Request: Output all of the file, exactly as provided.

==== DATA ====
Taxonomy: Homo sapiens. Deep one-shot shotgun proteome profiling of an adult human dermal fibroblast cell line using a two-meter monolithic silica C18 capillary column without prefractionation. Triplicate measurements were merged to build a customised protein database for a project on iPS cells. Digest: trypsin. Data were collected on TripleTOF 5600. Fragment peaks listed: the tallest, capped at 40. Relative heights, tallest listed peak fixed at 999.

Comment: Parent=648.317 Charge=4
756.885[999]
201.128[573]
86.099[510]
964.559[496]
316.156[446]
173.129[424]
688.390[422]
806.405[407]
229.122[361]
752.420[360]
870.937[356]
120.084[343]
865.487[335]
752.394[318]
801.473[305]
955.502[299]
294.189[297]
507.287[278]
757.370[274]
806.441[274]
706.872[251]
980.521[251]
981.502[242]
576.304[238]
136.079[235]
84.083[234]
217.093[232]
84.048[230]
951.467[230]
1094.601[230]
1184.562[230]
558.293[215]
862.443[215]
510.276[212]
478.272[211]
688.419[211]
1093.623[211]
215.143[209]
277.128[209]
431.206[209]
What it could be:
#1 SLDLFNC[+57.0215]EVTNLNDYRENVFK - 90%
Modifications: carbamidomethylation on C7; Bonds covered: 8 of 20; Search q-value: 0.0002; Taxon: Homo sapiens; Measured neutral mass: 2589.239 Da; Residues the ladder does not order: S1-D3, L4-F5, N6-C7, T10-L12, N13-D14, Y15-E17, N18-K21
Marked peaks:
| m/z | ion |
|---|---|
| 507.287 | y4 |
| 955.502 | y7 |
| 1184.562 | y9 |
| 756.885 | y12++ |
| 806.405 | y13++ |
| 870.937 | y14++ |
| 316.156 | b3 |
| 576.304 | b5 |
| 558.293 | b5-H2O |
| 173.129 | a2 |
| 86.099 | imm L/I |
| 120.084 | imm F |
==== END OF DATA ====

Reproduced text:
Taxonomy: Homo sapiens. Deep one-shot shotgun proteome profiling of an adult human dermal fibroblast cell line using a two-meter monolithic silica C18 capillary column without prefractionation. Triplicate measurements were merged to build a customised protein database for a project on iPS cells. Digest: trypsin. Data were collected on TripleTOF 5600. Fragment peaks listed: the tallest, capped at 40. Relative heights, tallest listed peak fixed at 999.

Comment: Parent=648.317 Charge=4
756.885[999]
201.128[573]
86.099[510]
964.559[496]
316.156[446]
173.129[424]
688.390[422]
806.405[407]
229.122[361]
752.420[360]
870.937[356]
120.084[343]
865.487[335]
752.394[318]
801.473[305]
955.502[299]
294.189[297]
507.287[278]
757.370[274]
806.441[274]
706.872[251]
980.521[251]
981.502[242]
576.304[238]
136.079[235]
84.083[234]
217.093[232]
84.048[230]
951.467[230]
1094.601[230]
1184.562[230]
558.293[215]
862.443[215]
510.276[212]
478.272[211]
688.419[211]
1093.623[211]
215.143[209]
277.128[209]
431.206[209]
What it could be:
#1 SLDLFNC[+57.0215]EVTNLNDYRENVFK - 90%
Modifications: carbamidomethylation on C7; Bonds covered: 8 of 20; Search q-value: 0.0002; Taxon: Homo sapiens; Measured neutral mass: 2589.239 Da; Residues the ladder does not order: S1-D3, L4-F5, N6-C7, T10-L12, N13-D14, Y15-E17, N18-K21
Marked peaks:
| m/z | ion |
|---|---|
| 507.287 | y4 |
| 955.502 | y7 |
| 1184.562 | y9 |
| 756.885 | y12++ |
| 806.405 | y13++ |
| 870.937 | y14++ |
| 316.156 | b3 |
| 576.304 | b5 |
| 558.293 | b5-H2O |
| 173.129 | a2 |
| 86.099 | imm L/I |
| 120.084 | imm F |